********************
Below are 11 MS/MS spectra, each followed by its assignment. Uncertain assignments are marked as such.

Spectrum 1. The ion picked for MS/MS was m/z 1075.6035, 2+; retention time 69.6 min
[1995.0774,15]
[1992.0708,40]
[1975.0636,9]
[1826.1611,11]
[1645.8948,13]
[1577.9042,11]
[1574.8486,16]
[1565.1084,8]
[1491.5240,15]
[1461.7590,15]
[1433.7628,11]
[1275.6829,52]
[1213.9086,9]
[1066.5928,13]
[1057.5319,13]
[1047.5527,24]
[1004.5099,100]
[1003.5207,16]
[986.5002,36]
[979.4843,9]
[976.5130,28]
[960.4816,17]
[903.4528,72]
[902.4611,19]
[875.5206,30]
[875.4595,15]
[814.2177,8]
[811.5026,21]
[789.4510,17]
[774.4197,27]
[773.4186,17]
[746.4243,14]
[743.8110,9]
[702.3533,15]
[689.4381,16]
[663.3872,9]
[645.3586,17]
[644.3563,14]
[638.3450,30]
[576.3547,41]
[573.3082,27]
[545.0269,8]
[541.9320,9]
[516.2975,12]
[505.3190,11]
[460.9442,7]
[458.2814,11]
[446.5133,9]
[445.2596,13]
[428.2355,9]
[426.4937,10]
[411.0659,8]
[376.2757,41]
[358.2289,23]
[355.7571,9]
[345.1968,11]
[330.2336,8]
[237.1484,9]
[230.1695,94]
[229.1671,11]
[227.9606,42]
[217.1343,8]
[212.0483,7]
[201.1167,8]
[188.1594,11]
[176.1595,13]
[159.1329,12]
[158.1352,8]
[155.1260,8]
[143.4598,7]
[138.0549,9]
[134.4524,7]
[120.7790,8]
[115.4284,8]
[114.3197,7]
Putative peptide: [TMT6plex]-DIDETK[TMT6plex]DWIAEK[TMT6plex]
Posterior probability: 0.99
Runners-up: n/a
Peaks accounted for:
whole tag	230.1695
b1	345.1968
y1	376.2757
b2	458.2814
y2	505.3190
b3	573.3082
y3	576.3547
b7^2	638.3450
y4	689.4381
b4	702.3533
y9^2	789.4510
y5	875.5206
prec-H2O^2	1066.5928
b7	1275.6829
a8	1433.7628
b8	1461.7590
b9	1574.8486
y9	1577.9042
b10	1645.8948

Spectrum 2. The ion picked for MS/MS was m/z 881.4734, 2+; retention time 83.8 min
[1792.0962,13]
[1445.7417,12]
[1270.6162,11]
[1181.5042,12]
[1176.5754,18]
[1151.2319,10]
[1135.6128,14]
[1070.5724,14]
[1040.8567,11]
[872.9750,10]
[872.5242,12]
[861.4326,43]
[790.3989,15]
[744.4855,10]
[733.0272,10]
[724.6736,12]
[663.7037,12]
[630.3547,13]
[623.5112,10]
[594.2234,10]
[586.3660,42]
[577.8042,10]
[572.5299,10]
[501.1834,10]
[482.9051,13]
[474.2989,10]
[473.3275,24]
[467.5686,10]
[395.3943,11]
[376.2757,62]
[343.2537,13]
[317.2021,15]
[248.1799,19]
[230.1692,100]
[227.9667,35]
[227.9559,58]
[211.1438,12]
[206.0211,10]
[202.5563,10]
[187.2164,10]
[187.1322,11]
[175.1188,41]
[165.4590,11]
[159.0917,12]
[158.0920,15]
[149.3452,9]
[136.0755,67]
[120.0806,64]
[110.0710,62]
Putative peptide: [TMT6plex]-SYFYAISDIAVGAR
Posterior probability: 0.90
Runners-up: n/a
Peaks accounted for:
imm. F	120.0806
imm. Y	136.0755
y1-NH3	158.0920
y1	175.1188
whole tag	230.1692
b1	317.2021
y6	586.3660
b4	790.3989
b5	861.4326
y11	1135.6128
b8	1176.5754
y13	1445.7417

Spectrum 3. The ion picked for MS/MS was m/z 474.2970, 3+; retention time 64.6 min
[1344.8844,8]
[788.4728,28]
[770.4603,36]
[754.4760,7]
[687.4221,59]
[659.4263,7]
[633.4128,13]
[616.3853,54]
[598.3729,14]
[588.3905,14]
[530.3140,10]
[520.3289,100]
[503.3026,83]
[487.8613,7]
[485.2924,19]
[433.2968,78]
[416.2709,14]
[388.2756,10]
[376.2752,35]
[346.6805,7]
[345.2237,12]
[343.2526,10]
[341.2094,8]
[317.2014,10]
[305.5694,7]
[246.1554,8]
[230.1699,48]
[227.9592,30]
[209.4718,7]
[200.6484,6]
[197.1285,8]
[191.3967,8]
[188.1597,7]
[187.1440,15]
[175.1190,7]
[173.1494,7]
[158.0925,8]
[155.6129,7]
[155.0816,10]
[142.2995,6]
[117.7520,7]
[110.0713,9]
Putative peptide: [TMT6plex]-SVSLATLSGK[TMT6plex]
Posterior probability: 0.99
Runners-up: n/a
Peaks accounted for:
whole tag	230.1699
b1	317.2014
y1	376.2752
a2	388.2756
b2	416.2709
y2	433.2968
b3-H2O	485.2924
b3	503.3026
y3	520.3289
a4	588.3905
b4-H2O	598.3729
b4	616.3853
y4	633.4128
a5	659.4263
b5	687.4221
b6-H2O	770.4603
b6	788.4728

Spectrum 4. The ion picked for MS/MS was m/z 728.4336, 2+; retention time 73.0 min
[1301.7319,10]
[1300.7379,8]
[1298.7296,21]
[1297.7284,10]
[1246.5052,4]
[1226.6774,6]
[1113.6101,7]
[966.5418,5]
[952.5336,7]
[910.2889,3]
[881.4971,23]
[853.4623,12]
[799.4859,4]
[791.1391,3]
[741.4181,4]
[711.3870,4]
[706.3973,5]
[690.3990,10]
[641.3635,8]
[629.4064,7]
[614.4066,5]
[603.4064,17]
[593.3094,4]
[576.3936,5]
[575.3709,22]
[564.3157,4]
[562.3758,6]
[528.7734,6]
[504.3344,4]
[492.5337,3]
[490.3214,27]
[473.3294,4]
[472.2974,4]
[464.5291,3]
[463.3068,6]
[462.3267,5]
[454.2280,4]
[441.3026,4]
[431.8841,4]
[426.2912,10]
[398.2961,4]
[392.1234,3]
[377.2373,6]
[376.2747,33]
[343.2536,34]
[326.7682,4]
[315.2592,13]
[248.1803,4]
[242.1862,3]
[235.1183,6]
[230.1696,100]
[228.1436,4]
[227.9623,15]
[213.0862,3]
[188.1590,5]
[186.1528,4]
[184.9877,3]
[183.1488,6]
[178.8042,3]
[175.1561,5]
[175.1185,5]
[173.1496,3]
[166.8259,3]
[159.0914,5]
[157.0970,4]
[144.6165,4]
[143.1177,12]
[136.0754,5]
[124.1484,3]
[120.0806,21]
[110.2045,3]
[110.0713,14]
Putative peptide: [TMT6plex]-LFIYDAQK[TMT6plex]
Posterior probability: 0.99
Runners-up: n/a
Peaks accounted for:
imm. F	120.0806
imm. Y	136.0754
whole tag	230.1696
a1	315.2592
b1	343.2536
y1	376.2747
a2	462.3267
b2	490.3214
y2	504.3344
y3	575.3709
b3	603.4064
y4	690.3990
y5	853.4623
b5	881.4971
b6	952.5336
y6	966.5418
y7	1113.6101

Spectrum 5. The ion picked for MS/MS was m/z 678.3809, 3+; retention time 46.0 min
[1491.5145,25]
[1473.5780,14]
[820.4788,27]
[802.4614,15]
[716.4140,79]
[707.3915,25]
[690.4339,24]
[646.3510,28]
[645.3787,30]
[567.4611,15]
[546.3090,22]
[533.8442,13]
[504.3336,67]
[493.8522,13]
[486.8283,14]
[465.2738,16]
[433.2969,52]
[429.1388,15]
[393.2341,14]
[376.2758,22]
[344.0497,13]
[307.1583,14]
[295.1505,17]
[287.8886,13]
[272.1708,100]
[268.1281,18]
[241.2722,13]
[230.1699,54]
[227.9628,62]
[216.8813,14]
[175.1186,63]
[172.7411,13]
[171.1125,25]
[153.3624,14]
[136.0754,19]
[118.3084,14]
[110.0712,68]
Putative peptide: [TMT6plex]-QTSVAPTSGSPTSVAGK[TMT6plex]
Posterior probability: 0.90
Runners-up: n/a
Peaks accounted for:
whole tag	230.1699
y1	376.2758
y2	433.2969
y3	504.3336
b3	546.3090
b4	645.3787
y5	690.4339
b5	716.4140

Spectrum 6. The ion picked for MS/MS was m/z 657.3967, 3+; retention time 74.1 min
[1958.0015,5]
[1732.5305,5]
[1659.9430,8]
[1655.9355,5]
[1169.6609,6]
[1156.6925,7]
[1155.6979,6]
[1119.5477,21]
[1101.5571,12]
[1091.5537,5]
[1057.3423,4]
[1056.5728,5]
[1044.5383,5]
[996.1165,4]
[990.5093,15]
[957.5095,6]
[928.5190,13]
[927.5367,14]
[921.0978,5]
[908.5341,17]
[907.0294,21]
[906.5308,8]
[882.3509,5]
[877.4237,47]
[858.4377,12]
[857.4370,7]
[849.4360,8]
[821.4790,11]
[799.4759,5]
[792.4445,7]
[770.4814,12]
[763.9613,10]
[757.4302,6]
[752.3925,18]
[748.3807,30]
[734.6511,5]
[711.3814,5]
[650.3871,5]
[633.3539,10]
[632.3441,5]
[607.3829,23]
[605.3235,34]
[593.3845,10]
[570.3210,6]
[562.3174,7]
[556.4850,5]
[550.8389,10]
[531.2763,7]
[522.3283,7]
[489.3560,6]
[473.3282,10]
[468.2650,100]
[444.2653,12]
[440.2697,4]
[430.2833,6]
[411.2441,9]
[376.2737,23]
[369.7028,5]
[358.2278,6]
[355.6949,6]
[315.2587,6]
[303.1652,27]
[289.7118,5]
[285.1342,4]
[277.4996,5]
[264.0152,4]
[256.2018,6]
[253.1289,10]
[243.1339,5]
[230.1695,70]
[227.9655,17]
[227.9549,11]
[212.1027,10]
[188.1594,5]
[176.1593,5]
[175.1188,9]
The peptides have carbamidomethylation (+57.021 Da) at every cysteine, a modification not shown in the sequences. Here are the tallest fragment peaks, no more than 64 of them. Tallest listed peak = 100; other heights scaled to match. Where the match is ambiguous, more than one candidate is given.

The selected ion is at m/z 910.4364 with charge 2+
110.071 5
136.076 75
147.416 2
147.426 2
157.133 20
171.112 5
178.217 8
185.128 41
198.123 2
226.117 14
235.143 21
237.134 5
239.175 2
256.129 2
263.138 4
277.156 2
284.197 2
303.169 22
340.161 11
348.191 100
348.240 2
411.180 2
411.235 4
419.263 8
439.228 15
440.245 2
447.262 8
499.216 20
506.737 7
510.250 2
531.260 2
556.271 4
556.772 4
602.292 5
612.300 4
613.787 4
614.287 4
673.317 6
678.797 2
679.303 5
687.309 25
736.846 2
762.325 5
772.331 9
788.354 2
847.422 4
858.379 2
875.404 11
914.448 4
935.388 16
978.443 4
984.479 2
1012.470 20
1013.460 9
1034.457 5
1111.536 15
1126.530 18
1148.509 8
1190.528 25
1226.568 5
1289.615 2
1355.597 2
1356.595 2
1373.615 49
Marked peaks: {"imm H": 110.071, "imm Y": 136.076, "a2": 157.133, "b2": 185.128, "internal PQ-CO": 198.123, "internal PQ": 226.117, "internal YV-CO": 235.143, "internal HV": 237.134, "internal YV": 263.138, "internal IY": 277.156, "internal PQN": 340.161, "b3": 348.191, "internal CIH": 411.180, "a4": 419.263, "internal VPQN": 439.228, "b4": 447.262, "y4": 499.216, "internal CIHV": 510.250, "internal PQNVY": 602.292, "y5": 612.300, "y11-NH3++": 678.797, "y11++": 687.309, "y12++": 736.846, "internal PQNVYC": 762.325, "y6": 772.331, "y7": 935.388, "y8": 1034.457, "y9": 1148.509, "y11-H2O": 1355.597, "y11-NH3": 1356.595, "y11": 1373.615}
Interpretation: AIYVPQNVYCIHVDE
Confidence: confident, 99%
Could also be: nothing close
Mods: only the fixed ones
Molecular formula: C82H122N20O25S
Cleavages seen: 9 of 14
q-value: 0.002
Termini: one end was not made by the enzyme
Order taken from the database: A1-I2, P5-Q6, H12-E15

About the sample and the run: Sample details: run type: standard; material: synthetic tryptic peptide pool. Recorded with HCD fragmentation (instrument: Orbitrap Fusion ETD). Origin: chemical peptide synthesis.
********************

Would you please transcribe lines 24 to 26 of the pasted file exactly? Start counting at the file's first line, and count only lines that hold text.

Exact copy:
[960.4816,17]
[903.4528,72]
[902.4611,19]